Zeiformes are an order of saltwater-dwelling fishes, usually swimming near the bottom of deep waters between 35 and 1,500 meters. A total of 33 species are known, which are classified forming 3 suborders (Caproidei, Cyttoidei and Zeioidei) and 7 families (Caproidae, Cyttidae, Grammicolepididae, Oreosomatidae, Parazenidae, Zeidae and Zenionidae). In the Atlantic, Indian and Pacific oceans, as well as in many seas such as the Mediterranean, we can find species of this order of fish, some of which during the winter months may approach more coastal waters.
The distinguishing characteristics of the zeiformes species are an oval-shaped body, tall and very compressed laterally, with a large head equipped with very protractile jaws and large eyes. They have two dorsal fins with 5-10 spines and 22-36 soft rays; two anal fins and the caudal fin usually has 11 branched rays, although there are species with 13. Many species have very elongated dorsal fin spines, often with filamentous tips, while the soft rays are usually unbranched. It is also common for species of this order to have bony spiny plates distributed throughout the body. Most species have silver, bronze, brown or reddish colors, and often have the ability to change their body coloration in a matter of seconds. In general, females and males of zeiformes do not usually show clear sexual dimorphism, although females tend to be slightly larger than males.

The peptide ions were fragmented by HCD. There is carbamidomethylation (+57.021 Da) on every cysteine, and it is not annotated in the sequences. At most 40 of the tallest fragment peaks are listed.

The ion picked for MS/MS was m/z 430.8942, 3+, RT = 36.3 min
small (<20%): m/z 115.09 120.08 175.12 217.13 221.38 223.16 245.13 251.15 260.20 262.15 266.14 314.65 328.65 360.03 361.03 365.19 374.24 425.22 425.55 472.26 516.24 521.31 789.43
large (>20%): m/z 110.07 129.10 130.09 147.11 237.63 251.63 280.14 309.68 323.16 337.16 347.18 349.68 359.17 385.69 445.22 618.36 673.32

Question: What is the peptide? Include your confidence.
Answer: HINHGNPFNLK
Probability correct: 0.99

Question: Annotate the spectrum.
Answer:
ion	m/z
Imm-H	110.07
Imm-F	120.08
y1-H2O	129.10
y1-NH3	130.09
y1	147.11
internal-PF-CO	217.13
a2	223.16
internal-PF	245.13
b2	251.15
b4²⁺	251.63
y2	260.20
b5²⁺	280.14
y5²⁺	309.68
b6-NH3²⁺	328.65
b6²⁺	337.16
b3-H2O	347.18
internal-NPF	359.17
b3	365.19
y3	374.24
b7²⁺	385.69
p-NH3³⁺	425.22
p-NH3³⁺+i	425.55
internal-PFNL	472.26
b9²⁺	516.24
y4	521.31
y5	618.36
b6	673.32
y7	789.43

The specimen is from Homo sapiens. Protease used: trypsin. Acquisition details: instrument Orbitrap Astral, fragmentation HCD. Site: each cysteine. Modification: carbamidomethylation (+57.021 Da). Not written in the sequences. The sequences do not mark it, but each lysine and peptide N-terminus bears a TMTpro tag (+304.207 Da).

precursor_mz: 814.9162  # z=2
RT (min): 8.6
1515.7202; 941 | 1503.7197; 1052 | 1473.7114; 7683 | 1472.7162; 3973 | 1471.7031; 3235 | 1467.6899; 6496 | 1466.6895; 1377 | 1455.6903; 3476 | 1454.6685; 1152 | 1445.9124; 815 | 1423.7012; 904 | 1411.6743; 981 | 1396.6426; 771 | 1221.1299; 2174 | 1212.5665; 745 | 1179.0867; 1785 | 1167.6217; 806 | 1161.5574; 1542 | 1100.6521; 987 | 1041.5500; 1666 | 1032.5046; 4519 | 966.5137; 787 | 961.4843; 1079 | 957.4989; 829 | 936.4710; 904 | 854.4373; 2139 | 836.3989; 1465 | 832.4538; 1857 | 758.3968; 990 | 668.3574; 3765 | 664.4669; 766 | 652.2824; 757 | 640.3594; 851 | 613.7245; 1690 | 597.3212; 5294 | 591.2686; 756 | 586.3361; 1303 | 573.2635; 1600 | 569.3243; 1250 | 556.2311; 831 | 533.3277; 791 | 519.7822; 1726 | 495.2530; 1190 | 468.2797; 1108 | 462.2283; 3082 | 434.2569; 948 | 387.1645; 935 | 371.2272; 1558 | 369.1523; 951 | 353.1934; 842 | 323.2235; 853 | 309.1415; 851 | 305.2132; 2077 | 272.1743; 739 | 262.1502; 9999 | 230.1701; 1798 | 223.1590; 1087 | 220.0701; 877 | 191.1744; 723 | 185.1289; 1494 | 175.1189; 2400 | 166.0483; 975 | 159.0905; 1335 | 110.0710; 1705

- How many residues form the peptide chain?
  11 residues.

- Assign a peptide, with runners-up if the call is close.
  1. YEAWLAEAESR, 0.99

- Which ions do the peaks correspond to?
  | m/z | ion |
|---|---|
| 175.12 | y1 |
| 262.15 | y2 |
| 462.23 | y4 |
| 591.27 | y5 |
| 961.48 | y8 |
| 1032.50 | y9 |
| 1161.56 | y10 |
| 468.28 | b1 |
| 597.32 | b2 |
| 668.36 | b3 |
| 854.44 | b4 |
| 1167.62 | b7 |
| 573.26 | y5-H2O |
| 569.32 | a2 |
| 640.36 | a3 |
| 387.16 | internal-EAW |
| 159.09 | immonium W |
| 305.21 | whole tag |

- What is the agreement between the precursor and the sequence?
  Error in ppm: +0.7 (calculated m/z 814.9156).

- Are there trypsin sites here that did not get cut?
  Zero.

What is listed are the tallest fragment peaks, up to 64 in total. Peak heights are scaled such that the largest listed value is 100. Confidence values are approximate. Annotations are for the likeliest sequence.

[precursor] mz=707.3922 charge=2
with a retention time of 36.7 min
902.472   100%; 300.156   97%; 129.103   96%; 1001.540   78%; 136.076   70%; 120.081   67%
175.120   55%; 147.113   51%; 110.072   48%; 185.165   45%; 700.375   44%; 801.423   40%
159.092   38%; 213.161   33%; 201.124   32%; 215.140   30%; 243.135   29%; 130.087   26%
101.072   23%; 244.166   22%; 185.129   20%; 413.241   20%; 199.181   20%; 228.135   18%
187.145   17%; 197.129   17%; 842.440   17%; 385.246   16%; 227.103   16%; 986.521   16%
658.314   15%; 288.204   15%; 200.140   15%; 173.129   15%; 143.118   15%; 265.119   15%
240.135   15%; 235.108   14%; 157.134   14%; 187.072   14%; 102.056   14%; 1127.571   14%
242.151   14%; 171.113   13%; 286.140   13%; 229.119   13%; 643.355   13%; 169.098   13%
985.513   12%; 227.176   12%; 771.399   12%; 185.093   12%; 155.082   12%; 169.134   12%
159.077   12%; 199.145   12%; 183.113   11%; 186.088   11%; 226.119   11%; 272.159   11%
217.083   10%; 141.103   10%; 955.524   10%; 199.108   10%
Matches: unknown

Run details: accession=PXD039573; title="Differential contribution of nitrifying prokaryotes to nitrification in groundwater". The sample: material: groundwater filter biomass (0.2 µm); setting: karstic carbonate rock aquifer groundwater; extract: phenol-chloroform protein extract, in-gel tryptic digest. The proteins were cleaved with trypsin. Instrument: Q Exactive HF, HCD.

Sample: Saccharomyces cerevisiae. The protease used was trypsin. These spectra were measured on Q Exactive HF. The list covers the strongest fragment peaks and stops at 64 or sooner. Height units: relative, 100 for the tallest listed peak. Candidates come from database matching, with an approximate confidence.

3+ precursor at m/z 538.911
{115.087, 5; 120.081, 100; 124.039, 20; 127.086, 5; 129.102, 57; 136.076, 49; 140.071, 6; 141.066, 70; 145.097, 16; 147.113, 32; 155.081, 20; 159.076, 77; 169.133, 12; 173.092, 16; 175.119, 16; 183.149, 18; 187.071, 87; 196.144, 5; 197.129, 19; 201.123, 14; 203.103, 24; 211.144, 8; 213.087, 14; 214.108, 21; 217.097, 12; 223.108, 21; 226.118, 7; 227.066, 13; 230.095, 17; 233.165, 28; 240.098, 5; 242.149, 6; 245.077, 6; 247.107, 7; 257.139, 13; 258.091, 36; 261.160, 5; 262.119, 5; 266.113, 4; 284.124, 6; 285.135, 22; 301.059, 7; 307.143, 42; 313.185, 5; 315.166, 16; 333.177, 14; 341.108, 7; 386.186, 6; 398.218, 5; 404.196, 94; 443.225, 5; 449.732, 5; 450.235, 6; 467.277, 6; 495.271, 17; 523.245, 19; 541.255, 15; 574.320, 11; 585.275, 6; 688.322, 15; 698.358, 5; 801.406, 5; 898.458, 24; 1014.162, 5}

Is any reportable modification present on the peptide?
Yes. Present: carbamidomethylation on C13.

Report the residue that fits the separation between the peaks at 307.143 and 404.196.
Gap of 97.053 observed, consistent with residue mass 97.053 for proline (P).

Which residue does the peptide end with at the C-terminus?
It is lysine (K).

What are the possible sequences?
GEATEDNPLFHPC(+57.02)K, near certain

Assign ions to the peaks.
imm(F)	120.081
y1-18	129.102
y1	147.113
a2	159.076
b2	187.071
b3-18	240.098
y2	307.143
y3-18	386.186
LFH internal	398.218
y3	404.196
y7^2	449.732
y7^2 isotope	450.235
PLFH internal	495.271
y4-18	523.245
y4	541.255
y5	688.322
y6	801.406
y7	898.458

In terms of size, the shortest species is Macrurocyttus acanthopodus which usually does not exceed 5 cm in total length, while the opposite extreme is for the species Zeus capensis whose specimens can reach up to 90 cm in total length.